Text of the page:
Mapping out the rise of plant-based protein drinks and powders
DuPont Nutrition & Health recently released a report that documented plant-based eating in the US. The results came from a survey done together with HealthFocus International, which involved surveying the eating habits of more than 1,000 US consumers.
Some highlights: 52% of US consumers are eating more plant-based foods and beverages, and almost 60% of respondents said that their change to plant-based alternatives was “permanent or they hoped it was permanent.”
One shining example is the shift to protein powders from plant sources like pea or rice, a category once dominated by whey.
“Plant-based protein supplements are growing at a faster rate than the overall protein supplement category, thus gaining market share,” said Dr Greg Paul, marketing leader of beverage industry at DuPont Nutrition & Health, citing data from market research firm Nielsen.
For the 52-week period ending January 13, 2018, Nielsen’s data revealed that the top 15 plant-based protein supplements, accounting for more than $75 million in sales or roughly 8% of the category, showed a year-over-year growth of 51% compared to 15% for the overall category, Dr Paul said.
Plant-based beverages saw early success in sports nutrition
The sports nutrition powder category was a foot in the door for plant based proteins, Dr Paul said. In 2013, according to data from Netherlands-based Innova Market Insights, more sports powders were launched with plant positioning than any other food and beverage category.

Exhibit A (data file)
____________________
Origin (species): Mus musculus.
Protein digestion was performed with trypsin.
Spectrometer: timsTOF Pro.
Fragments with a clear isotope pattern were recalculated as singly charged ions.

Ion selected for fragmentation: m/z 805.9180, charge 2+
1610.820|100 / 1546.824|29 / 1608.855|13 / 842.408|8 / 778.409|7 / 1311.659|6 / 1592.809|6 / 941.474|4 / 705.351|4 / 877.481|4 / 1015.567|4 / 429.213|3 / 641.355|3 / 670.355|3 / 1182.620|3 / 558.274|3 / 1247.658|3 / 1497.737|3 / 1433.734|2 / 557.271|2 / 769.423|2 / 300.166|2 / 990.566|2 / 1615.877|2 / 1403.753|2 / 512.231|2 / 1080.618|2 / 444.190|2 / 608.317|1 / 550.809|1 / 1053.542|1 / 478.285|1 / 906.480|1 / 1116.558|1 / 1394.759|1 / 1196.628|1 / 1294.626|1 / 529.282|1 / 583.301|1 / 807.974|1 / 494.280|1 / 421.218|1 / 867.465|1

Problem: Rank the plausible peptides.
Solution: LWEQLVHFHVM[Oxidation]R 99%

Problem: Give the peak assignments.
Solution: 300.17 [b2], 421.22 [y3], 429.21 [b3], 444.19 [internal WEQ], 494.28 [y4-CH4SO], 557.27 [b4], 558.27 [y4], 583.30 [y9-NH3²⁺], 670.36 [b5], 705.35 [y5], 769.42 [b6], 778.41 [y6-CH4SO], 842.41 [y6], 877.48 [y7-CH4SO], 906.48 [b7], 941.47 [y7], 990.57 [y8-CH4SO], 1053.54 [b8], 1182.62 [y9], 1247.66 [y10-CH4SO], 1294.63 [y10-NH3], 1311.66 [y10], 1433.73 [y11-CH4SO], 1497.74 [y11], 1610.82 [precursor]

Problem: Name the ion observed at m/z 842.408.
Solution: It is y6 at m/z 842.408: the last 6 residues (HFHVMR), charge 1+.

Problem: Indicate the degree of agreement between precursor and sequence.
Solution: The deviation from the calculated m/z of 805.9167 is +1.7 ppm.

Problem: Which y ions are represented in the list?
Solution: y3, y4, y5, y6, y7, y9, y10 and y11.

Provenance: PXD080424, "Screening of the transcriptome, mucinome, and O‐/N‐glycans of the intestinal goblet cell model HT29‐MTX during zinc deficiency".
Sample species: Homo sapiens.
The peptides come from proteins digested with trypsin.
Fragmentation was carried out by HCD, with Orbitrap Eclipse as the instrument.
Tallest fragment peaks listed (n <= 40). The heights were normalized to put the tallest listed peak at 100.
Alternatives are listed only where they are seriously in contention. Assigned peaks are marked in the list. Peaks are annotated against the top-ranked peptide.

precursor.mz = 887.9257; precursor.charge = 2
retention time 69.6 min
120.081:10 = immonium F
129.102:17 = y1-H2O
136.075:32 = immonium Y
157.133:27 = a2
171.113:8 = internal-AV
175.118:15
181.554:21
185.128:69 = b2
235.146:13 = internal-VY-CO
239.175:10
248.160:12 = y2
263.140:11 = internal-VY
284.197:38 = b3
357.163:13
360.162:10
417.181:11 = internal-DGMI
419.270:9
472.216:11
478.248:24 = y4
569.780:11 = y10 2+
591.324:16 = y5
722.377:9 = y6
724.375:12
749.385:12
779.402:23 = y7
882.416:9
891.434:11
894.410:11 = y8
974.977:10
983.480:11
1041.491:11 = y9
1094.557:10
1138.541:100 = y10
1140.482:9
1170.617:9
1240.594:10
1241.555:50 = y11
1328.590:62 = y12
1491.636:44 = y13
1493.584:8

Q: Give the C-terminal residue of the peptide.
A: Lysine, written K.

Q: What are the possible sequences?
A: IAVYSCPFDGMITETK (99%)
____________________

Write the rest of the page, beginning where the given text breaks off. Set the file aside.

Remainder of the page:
Plant protein powders still make up less than 10% of all protein powder sales, but the consumers who buy them have different objectives than those who buy whey protein. “Building muscle was not among the top benefits cited by consumers as a motivating factor for consuming plant-based foods and beverages,” Dr Paul said, citing results from DuPont’s latest survey.
Instead, plant proteins are benefiting from consumers wanting “health for today, health for tomorrow and health for the planet,” he added.
Some plant protein launches we covered this year:
- Health Warrior, recently acquired by PepsiCo, launched a plant protein powder blend fortified with probiotics
- Start-up OWYN introduced a ready-to-drink plant protein drink
- Foundation Fitness launched a line of protein drinks in a can at Walmart, one of which is a plant-based protein shake
“We recognize more fitness-focused consumers are alternating between dairy protein and plant protein beverages as part of their training program.”
Additionally, consumers are willing to pay a premium for plant protein shakes. “Consumers [cited] protein shakes as the category they would be most willing to pay 10% more for plant-based options,” Dr Paul added.
Targeting general health
“Though dairy proteins may still be favored among bodybuilders and serious athletes, the more mainstream fitness enthusiasts are embracing plant as part of an overall healthy lifestyle,” Dr Paul said.
Another market research firm, UK-based Lumina Intelligence, found similar consumer motivations when it comes to purchasing plant protein. (Lumina is owned by William Reed Business Media, publisher of NutraIngredients-USA).
“When looking at health claims on packaging, we’re finding that plant proteins are hitting the mark by targeting general health, immunity, digestive health, and the more niche concerns of consumers that weren’t being addressed by animal-based products,” said Thomas Morgan, market analyst for sports nutrition at Lumina.